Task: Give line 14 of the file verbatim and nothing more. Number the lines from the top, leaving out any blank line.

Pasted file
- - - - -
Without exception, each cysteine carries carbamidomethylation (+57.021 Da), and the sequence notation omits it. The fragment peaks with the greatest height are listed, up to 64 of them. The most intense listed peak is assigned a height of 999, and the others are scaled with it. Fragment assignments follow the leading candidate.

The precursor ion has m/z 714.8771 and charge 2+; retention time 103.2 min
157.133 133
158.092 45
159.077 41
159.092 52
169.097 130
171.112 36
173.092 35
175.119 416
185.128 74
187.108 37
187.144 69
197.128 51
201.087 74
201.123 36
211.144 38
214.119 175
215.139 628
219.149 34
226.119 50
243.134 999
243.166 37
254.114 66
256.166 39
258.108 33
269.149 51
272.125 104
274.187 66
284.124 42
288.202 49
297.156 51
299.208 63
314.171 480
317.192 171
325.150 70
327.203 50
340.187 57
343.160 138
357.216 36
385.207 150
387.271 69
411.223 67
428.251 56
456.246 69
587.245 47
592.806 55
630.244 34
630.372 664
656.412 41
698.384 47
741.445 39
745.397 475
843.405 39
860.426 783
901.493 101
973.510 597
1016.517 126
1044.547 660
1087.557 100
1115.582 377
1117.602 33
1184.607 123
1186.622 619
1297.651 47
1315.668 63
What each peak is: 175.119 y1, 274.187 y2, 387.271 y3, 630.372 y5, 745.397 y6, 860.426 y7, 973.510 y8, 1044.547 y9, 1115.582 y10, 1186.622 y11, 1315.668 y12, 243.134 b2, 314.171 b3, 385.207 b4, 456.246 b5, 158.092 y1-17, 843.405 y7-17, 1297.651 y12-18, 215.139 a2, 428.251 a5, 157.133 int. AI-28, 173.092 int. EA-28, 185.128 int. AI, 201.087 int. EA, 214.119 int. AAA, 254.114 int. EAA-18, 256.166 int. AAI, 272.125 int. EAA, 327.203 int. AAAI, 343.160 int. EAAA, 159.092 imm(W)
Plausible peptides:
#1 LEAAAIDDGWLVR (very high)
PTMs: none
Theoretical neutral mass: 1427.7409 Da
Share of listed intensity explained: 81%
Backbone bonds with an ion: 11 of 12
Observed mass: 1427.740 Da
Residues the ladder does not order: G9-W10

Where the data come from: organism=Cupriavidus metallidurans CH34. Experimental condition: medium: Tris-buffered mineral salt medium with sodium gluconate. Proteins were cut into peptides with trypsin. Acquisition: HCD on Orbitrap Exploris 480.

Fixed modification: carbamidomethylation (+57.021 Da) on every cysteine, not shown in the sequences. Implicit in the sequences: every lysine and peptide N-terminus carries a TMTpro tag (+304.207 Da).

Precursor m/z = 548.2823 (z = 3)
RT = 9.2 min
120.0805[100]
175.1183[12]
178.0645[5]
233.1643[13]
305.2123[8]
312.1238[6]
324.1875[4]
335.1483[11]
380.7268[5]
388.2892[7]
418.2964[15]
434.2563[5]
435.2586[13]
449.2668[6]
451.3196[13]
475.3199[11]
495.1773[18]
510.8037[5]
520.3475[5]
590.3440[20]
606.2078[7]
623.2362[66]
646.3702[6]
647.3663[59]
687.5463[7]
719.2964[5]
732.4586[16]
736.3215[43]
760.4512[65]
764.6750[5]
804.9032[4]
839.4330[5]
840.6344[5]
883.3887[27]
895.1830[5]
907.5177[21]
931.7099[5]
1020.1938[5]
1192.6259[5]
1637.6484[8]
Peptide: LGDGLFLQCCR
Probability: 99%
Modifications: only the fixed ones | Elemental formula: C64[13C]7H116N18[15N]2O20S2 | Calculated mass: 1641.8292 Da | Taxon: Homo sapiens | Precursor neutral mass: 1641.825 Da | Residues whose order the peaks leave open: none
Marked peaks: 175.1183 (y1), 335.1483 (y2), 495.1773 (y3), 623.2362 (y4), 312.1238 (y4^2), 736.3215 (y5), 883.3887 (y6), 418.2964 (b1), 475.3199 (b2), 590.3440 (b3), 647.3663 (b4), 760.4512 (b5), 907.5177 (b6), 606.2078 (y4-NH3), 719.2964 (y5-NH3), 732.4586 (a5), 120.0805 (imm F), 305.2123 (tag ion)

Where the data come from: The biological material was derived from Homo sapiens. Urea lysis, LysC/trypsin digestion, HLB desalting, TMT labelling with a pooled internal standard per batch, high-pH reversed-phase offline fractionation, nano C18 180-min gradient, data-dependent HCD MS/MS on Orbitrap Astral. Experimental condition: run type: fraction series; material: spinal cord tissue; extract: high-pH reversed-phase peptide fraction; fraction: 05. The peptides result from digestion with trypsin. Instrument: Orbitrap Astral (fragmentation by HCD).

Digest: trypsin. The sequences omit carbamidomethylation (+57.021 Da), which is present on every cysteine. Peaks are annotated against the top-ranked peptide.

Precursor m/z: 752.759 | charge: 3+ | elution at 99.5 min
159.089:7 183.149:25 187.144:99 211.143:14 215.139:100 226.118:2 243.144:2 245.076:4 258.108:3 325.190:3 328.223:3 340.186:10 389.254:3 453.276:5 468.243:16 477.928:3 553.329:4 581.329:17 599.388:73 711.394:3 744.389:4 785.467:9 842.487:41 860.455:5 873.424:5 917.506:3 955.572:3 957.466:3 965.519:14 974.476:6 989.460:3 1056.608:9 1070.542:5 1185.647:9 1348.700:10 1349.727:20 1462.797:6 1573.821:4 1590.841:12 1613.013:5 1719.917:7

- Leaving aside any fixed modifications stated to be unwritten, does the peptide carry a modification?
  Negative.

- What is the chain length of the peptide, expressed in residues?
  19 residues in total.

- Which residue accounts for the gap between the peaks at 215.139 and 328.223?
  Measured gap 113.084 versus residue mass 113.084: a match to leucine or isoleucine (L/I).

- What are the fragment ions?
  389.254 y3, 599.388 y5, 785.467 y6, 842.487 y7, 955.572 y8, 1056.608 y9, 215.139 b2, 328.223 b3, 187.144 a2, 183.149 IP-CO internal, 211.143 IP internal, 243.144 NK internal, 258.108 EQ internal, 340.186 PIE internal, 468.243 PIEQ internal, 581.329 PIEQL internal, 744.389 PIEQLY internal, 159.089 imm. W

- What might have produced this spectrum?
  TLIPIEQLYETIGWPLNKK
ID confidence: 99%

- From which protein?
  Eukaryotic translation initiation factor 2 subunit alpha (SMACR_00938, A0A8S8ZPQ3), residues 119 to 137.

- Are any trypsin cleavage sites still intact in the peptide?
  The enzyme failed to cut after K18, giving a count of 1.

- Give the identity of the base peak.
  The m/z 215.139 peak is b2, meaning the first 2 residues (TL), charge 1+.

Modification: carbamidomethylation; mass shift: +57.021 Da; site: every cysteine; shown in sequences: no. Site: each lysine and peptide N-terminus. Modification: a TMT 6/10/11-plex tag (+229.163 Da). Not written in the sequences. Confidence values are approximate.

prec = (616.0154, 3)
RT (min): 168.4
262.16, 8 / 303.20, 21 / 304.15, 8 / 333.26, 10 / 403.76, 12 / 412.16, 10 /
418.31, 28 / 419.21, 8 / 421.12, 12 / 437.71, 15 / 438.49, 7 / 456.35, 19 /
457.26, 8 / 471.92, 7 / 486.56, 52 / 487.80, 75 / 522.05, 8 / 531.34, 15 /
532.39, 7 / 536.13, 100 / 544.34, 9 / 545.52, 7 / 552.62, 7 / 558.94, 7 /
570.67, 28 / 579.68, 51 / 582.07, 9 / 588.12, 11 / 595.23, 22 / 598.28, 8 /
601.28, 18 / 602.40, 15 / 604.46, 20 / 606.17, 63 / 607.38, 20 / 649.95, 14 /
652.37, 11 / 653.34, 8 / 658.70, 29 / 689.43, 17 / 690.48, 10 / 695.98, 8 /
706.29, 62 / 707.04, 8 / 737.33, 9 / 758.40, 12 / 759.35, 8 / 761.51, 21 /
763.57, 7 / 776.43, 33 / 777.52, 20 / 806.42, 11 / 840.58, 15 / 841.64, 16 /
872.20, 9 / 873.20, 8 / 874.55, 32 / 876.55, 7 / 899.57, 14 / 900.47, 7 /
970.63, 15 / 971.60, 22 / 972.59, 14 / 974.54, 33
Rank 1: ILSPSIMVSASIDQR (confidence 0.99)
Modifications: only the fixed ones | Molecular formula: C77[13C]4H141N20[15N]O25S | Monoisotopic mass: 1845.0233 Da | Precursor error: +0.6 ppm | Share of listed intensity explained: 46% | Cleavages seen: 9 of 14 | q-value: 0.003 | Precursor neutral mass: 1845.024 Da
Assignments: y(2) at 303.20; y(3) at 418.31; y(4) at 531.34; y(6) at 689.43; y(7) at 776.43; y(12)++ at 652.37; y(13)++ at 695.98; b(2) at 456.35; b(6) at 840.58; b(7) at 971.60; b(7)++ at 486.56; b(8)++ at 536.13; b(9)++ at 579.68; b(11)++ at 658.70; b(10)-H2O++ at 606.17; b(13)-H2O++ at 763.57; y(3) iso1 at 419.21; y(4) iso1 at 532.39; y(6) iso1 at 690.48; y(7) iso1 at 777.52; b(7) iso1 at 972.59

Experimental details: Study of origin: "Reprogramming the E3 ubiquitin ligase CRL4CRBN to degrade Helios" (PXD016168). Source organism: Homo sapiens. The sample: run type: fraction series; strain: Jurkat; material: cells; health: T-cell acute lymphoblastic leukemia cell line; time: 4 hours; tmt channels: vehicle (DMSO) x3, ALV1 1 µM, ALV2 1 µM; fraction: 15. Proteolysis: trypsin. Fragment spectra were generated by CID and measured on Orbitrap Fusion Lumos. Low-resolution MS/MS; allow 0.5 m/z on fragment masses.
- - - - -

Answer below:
197.128 51